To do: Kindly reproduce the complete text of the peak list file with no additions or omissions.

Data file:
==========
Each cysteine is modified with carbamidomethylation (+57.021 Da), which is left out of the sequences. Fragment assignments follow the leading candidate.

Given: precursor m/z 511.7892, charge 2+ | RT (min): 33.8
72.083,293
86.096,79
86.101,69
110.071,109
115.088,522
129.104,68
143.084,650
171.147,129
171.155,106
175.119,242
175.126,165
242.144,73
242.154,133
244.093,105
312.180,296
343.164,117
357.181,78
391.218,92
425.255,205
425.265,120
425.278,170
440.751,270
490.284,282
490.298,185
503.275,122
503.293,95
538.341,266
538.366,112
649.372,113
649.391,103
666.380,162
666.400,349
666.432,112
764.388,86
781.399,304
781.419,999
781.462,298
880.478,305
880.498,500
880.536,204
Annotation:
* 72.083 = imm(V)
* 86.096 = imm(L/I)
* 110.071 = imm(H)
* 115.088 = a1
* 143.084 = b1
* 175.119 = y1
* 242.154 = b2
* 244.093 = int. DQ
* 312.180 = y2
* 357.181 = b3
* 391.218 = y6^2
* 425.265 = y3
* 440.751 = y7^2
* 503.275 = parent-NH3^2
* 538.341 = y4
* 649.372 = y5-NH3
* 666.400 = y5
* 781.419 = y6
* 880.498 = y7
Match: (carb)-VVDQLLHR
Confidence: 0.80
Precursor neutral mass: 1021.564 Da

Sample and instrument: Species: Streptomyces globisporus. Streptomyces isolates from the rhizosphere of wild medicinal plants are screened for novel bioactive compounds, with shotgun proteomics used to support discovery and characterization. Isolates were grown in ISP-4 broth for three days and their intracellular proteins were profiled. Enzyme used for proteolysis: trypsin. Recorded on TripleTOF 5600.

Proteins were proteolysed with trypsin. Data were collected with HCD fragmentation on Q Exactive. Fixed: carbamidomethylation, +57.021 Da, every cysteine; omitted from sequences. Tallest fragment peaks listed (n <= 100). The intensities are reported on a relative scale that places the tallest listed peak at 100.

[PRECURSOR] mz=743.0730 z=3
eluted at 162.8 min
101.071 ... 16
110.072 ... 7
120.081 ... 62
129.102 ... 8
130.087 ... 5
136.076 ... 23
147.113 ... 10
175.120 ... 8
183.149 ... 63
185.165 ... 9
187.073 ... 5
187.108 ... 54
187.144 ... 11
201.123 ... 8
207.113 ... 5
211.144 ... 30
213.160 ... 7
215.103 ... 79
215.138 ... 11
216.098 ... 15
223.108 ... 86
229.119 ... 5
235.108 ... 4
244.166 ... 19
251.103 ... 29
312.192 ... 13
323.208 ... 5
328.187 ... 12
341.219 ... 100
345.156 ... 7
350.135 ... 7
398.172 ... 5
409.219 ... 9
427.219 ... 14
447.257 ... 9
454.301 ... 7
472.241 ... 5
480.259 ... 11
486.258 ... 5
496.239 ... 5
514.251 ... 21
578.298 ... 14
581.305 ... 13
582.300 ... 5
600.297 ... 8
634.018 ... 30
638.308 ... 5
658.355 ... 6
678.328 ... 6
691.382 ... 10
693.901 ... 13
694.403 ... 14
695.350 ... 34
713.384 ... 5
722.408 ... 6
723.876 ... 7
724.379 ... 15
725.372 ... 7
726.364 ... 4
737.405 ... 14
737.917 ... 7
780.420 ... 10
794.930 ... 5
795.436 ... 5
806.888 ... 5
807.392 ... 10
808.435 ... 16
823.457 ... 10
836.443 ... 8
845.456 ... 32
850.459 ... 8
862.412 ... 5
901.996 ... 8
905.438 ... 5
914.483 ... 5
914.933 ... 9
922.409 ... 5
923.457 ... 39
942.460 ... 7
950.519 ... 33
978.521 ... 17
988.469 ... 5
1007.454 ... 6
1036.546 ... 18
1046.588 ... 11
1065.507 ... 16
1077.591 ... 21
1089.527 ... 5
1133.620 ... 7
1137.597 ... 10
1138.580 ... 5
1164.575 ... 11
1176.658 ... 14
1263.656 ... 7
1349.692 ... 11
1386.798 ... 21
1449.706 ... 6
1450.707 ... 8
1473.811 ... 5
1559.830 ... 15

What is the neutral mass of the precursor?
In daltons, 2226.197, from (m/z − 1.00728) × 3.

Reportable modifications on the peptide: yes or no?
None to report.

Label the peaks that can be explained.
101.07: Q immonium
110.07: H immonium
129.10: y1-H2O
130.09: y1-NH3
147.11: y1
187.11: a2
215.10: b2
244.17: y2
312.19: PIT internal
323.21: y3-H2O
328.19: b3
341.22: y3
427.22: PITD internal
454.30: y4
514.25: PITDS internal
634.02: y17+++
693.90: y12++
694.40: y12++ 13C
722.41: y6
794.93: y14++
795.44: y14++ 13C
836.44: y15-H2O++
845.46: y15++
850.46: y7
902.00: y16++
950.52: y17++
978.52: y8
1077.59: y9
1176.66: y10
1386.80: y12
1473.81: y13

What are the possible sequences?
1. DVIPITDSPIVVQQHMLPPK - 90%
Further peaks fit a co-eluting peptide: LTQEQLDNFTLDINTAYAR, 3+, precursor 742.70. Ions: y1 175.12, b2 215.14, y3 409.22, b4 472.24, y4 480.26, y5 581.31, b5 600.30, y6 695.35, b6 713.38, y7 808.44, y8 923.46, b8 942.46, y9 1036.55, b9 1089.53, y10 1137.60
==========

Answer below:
Each cysteine is modified with carbamidomethylation (+57.021 Da), which is left out of the sequences. Fragment assignments follow the leading candidate.

Given: precursor m/z 511.7892, charge 2+ | RT (min): 33.8
72.083,293
86.096,79
86.101,69
110.071,109
115.088,522
129.104,68
143.084,650
171.147,129
171.155,106
175.119,242
175.126,165
242.144,73
242.154,133
244.093,105
312.180,296
343.164,117
357.181,78
391.218,92
425.255,205
425.265,120
425.278,170
440.751,270
490.284,282
490.298,185
503.275,122
503.293,95
538.341,266
538.366,112
649.372,113
649.391,103
666.380,162
666.400,349
666.432,112
764.388,86
781.399,304
781.419,999
781.462,298
880.478,305
880.498,500
880.536,204
Annotation:
* 72.083 = imm(V)
* 86.096 = imm(L/I)
* 110.071 = imm(H)
* 115.088 = a1
* 143.084 = b1
* 175.119 = y1
* 242.154 = b2
* 244.093 = int. DQ
* 312.180 = y2
* 357.181 = b3
* 391.218 = y6^2
* 425.265 = y3
* 440.751 = y7^2
* 503.275 = parent-NH3^2
* 538.341 = y4
* 649.372 = y5-NH3
* 666.400 = y5
* 781.419 = y6
* 880.498 = y7
Match: (carb)-VVDQLLHR
Confidence: 0.80
Precursor neutral mass: 1021.564 Da

Sample and instrument: Species: Streptomyces globisporus. Streptomyces isolates from the rhizosphere of wild medicinal plants are screened for novel bioactive compounds, with shotgun proteomics used to support discovery and characterization. Isolates were grown in ISP-4 broth for three days and their intracellular proteins were profiled. Enzyme used for proteolysis: trypsin. Recorded on TripleTOF 5600.

Proteins were proteolysed with trypsin. Data were collected with HCD fragmentation on Q Exactive. Fixed: carbamidomethylation, +57.021 Da, every cysteine; omitted from sequences. Tallest fragment peaks listed (n <= 100). The intensities are reported on a relative scale that places the tallest listed peak at 100.

[PRECURSOR] mz=743.0730 z=3
eluted at 162.8 min
101.071 ... 16
110.072 ... 7
120.081 ... 62
129.102 ... 8
130.087 ... 5
136.076 ... 23
147.113 ... 10
175.120 ... 8
183.149 ... 63
185.165 ... 9
187.073 ... 5
187.108 ... 54
187.144 ... 11
201.123 ... 8
207.113 ... 5
211.144 ... 30
213.160 ... 7
215.103 ... 79
215.138 ... 11
216.098 ... 15
223.108 ... 86
229.119 ... 5
235.108 ... 4
244.166 ... 19
251.103 ... 29
312.192 ... 13
323.208 ... 5
328.187 ... 12
341.219 ... 100
345.156 ... 7
350.135 ... 7
398.172 ... 5
409.219 ... 9
427.219 ... 14
447.257 ... 9
454.301 ... 7
472.241 ... 5
480.259 ... 11
486.258 ... 5
496.239 ... 5
514.251 ... 21
578.298 ... 14
581.305 ... 13
582.300 ... 5
600.297 ... 8
634.018 ... 30
638.308 ... 5
658.355 ... 6
678.328 ... 6
691.382 ... 10
693.901 ... 13
694.403 ... 14
695.350 ... 34
713.384 ... 5
722.408 ... 6
723.876 ... 7
724.379 ... 15
725.372 ... 7
726.364 ... 4
737.405 ... 14
737.917 ... 7
780.420 ... 10
794.930 ... 5
795.436 ... 5
806.888 ... 5
807.392 ... 10
808.435 ... 16
823.457 ... 10
836.443 ... 8
845.456 ... 32
850.459 ... 8
862.412 ... 5
901.996 ... 8
905.438 ... 5
914.483 ... 5
914.933 ... 9
922.409 ... 5
923.457 ... 39
942.460 ... 7
950.519 ... 33
978.521 ... 17
988.469 ... 5
1007.454 ... 6
1036.546 ... 18
1046.588 ... 11
1065.507 ... 16
1077.591 ... 21
1089.527 ... 5
1133.620 ... 7
1137.597 ... 10
1138.580 ... 5
1164.575 ... 11
1176.658 ... 14
1263.656 ... 7
1349.692 ... 11
1386.798 ... 21
1449.706 ... 6
1450.707 ... 8
1473.811 ... 5
1559.830 ... 15

What is the neutral mass of the precursor?
In daltons, 2226.197, from (m/z − 1.00728) × 3.

Reportable modifications on the peptide: yes or no?
None to report.

Label the peaks that can be explained.
101.07: Q immonium
110.07: H immonium
129.10: y1-H2O
130.09: y1-NH3
147.11: y1
187.11: a2
215.10: b2
244.17: y2
312.19: PIT internal
323.21: y3-H2O
328.19: b3
341.22: y3
427.22: PITD internal
454.30: y4
514.25: PITDS internal
634.02: y17+++
693.90: y12++
694.40: y12++ 13C
722.41: y6
794.93: y14++
795.44: y14++ 13C
836.44: y15-H2O++
845.46: y15++
850.46: y7
902.00: y16++
950.52: y17++
978.52: y8
1077.59: y9
1176.66: y10
1386.80: y12
1473.81: y13

What are the possible sequences?
1. DVIPITDSPIVVQQHMLPPK - 90%
Further peaks fit a co-eluting peptide: LTQEQLDNFTLDINTAYAR, 3+, precursor 742.70. Ions: y1 175.12, b2 215.14, y3 409.22, b4 472.24, y4 480.26, y5 581.31, b5 600.30, y6 695.35, b6 713.38, y7 808.44, y8 923.46, b8 942.46, y9 1036.55, b9 1089.53, y10 1137.60